These easy buttermilk biscuits are light and flakey and so easy to make! They can be on the table in under a half hour, and everyone will love them!
We love homemade buttermilk biscuits around here. I make them at least once a month, and they would happily be eaten even more than that, but I try not to make them any more often!
They’re absolutely delicious, but not really the healthiest of dinner options!
I have made these easy buttermilk biscuits with half whole wheat flour as well, to make them slightly healthier though, and they are quite good that way, if you prefer. They are a bit lighter and fluffier with just all purpose flour though.
This recipe also doubles easily if you want to make a larger batch of biscuits. Also, they’re shown here as circular biscuits, but I do usually make them into squares. This is because the scraps that are left after cutting out circles never rise as well once they’re reformed into biscuits.
Typically I just press out the dough into a 1″ rectangle and cut it into square shaped biscuits with a knife. There are no scraps this way and all of the dough rises nicely in the oven.
Do make sure that however you decide to cut your biscuits, you’re pressing the knife or biscuit cutter straight down, and not twisting it at all. Twisting the biscuit cutter will seal the edges of the biscuits and prevent them from rising well in the oven.
What is the best way to make buttermilk biscuits from scratch?
I like to grate very cold (even frozen) butter into the dry ingredients and then stir in cold buttermilk to make biscuits. Making sure your ingredients are cold and you’re not over working the dough are the most important things when baking biscuits.
If you don’t want to grate your butter, you can use a pastry blender to cut the butter into the dry ingredients. I find grating the butter is typically faster and easier though.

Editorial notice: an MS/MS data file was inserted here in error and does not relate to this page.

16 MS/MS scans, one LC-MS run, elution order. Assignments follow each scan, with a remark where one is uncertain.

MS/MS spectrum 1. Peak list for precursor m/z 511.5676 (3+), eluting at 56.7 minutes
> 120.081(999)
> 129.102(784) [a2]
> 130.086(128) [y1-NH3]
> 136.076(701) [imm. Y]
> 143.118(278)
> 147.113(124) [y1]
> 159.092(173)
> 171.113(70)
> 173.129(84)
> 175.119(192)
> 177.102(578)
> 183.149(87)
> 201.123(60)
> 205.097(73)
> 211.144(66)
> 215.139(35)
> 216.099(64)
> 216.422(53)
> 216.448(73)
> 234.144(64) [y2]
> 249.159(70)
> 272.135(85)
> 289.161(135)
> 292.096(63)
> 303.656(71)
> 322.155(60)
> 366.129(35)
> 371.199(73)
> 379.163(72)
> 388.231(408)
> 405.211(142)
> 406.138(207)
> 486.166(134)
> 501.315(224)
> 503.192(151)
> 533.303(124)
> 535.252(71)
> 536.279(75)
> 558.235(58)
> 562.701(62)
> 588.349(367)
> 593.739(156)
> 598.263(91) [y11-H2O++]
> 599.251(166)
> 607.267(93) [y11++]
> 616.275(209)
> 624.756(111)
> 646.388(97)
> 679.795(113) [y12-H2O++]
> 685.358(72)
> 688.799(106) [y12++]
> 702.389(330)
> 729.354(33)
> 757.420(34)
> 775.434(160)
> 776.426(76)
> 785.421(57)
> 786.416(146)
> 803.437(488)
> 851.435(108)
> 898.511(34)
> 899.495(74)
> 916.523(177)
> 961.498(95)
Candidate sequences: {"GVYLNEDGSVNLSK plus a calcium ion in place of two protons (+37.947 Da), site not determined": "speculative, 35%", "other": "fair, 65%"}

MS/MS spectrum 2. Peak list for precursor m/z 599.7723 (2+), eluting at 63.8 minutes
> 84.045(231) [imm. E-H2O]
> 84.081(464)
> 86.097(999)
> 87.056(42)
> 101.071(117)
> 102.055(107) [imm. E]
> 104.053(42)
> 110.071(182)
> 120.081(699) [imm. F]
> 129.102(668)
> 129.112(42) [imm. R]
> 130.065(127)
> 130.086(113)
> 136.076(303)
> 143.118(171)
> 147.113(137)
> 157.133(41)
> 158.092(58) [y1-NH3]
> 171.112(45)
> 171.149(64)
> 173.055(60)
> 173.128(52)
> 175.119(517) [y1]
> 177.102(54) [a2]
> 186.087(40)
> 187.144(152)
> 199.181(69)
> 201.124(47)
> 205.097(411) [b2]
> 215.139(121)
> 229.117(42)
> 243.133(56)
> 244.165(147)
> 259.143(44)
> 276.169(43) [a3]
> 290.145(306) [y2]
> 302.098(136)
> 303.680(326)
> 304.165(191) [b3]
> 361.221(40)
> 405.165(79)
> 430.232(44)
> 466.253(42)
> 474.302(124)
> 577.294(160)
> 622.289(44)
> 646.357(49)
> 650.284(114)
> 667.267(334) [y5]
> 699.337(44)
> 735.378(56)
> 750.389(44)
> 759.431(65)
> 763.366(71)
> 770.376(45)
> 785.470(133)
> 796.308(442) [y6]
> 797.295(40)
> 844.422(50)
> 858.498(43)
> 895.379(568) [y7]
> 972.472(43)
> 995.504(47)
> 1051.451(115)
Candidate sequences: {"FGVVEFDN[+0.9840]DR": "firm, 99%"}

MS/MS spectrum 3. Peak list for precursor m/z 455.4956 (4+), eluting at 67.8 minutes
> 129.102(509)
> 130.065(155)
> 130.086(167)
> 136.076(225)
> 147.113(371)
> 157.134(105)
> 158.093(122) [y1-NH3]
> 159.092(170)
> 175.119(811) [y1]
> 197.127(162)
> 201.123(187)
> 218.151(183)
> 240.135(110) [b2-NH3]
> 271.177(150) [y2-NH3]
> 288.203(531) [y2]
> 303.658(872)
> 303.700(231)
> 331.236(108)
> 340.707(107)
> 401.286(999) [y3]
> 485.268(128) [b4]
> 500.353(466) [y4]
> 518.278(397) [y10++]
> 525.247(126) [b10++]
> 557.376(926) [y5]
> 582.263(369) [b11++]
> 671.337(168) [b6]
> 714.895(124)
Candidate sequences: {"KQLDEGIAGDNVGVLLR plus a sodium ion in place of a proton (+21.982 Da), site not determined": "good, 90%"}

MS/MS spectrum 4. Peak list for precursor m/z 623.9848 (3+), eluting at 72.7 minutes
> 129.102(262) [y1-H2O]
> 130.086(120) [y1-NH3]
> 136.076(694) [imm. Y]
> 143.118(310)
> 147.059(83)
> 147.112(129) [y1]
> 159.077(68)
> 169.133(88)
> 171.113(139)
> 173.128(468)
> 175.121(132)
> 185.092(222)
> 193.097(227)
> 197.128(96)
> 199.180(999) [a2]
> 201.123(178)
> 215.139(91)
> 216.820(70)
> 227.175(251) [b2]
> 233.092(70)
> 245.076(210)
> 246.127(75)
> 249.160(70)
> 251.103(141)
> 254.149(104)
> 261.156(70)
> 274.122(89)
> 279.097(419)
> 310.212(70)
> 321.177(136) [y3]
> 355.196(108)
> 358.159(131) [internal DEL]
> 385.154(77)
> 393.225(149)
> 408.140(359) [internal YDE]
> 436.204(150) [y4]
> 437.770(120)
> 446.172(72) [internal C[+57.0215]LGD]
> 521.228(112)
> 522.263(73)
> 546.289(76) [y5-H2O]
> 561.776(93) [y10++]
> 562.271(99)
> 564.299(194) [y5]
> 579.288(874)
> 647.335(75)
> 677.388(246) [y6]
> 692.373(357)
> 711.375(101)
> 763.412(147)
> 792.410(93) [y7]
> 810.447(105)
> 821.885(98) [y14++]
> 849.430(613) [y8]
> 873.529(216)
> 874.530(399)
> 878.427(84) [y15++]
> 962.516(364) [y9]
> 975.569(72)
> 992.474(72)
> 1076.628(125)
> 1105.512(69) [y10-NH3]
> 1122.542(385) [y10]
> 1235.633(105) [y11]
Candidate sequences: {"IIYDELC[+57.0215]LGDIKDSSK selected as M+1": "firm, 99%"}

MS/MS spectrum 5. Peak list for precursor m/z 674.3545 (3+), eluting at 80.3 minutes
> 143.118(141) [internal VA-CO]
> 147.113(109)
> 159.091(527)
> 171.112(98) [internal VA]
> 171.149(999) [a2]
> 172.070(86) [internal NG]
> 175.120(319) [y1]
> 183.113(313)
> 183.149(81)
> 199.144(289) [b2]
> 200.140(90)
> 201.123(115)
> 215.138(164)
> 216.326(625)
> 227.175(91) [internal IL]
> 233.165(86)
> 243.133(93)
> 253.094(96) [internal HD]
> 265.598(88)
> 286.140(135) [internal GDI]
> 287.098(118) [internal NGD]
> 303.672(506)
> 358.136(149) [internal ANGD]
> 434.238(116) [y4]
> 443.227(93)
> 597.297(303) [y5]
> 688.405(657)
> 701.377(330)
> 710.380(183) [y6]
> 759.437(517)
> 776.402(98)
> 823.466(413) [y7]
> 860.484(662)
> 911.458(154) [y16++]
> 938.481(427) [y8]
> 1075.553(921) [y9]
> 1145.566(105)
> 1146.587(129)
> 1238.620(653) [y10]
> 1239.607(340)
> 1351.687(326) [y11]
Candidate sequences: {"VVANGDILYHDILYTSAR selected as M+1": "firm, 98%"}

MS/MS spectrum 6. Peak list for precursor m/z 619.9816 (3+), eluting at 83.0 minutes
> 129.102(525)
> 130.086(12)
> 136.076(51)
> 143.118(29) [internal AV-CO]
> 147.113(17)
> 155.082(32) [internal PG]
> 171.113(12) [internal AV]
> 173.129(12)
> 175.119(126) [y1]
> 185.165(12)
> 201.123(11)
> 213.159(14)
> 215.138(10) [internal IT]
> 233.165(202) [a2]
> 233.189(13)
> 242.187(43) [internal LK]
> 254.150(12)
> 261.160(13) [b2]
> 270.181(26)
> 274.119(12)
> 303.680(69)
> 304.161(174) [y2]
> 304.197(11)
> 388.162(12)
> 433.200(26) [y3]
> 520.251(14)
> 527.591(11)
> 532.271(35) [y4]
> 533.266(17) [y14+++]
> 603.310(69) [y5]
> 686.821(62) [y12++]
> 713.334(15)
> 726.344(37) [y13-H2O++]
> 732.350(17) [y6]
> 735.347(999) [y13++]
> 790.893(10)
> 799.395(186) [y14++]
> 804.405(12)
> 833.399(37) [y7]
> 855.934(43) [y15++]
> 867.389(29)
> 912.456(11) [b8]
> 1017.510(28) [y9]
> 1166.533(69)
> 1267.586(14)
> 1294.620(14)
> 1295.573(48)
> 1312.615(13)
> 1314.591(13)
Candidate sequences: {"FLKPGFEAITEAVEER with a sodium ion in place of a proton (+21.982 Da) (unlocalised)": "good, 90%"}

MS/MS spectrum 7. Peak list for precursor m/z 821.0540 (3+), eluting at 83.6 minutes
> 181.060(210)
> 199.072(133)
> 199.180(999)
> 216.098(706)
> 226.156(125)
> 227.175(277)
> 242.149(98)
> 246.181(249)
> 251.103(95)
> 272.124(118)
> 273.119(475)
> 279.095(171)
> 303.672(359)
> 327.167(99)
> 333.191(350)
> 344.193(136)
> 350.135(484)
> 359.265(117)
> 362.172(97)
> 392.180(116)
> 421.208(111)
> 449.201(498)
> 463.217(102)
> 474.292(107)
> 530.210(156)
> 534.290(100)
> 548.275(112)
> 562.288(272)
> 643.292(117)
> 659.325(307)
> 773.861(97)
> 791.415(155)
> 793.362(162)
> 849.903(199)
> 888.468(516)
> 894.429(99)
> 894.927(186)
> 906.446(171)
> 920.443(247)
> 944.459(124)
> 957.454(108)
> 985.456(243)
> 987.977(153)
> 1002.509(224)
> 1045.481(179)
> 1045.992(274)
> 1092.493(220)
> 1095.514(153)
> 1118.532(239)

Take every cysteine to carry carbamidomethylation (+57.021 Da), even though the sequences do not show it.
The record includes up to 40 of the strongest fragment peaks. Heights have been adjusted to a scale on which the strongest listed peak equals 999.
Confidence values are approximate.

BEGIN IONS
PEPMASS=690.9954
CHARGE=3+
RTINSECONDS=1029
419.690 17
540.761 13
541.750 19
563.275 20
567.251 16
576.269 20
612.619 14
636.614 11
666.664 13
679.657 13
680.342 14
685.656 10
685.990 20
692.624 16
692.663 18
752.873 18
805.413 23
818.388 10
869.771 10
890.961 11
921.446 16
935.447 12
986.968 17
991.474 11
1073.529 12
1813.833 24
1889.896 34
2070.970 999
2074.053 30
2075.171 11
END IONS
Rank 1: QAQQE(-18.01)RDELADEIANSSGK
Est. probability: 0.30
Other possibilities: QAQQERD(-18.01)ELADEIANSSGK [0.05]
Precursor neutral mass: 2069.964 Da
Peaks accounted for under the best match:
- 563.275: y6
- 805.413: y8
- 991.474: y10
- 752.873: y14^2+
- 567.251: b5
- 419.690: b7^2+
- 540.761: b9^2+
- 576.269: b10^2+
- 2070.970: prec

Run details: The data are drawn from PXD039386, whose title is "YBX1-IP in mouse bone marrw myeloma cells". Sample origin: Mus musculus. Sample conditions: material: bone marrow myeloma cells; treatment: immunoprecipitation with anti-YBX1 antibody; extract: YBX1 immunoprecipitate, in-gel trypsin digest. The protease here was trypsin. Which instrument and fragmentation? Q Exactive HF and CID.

What does buttermilk do for biscuits?
Buttermilk tenderizes the biscuits, and reacts with the baking soda to help the biscuits rise in the oven. Substituting milk combined with vinegar will work well, but real buttermilk does make for flakier, more tender biscuits, so use the real thing if you can!
How do I make my biscuits fluffy?
For fluffy biscuits, the most important thing is to not over work the dough. If you knead it like a bread dough, you will start to develop gluten, and the biscuits will be tough and dense.
Don’t worry about it if the dough is really shaggy and floury when you dump it onto the baking sheet, it should be a floury mess. It comes together as you press it out into a rectangle, fold it over, turn it, and repeat.
Using this press and fold technique with the biscuit dough will bring it together after about 5-6 turns, it will give you nice flakey layers, and it will keep your biscuits light and fluffy since the dough doesn’t get kneaded and over worked.
You also want to make sure your butter and buttermilk are very cold. The butter should stay in small pieces within the dough, if it’s melting, chill the dough for 10-15 minutes before baking the biscuits. You want the butter to melt in the oven to create those lovely flakey layers.
How to make Easy Buttermilk Biscuits:
- Make sure not to over work the biscuit dough. If you knead it, it will start to develop gluten and the biscuits won’t be a soft and fluffy. Having some dry floury bits and visible pieces of butter is fine.
- The folding technique used to shape the biscuits helps to bring the dough together (instead of kneading it) and also helps give the biscuits their flakey layers, so don’t skip it.
- When you cut the biscuits, make sure not to twist the biscuit cutter or knife. Twisting the cutter will seal the edges and the biscuits won’t rise as much in the oven. Cut straight down.
- If you want circular biscuits, be aware that the ones made from the scraps won’t rise as well as the first ones you cut. For this reason, I usually just cut my biscuits into squares so there aren’t any scraps to use up.
Wednesday 2nd of October 2019
Made these tonight! They were awesome, rose 4 inches,10 cm. . They were easy to make, just kept folding and adding flour on the counter until I was happy with my square, cut straight down and cooked for 15 min. Yum!